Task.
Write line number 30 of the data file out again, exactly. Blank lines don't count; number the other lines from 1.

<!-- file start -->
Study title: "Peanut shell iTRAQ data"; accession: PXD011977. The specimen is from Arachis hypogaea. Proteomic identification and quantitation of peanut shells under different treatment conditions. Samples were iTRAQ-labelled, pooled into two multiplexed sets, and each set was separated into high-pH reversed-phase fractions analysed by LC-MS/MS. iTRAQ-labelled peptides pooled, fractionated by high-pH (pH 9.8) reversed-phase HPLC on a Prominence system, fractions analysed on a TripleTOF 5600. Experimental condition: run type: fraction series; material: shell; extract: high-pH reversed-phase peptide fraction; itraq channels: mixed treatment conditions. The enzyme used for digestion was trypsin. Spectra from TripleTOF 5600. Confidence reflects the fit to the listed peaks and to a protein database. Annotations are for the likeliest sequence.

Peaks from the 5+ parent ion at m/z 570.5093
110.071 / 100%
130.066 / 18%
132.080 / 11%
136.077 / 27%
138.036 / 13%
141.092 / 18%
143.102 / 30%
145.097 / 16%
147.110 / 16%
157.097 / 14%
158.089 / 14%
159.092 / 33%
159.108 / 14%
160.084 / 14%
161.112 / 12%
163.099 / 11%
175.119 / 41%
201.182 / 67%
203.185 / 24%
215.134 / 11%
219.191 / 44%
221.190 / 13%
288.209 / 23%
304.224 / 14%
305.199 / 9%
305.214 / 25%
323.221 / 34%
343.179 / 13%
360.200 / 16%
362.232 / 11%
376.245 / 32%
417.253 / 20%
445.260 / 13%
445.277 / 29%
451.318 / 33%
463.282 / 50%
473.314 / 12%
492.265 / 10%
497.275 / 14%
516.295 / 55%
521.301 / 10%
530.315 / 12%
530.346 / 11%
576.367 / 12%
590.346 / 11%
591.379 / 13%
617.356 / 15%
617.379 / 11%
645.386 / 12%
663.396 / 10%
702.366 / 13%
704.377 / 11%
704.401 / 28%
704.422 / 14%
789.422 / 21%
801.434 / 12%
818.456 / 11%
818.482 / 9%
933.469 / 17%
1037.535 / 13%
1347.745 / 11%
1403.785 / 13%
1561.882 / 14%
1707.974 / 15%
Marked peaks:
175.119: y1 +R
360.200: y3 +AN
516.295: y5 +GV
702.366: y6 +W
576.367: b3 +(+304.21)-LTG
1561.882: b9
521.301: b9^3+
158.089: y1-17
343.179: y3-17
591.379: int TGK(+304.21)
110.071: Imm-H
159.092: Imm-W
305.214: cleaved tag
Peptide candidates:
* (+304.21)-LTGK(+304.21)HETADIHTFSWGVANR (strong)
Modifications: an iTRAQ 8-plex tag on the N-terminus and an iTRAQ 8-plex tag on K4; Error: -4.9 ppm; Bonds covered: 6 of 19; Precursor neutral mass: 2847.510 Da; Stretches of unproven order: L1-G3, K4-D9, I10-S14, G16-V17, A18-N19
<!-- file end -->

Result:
343.179 / 13%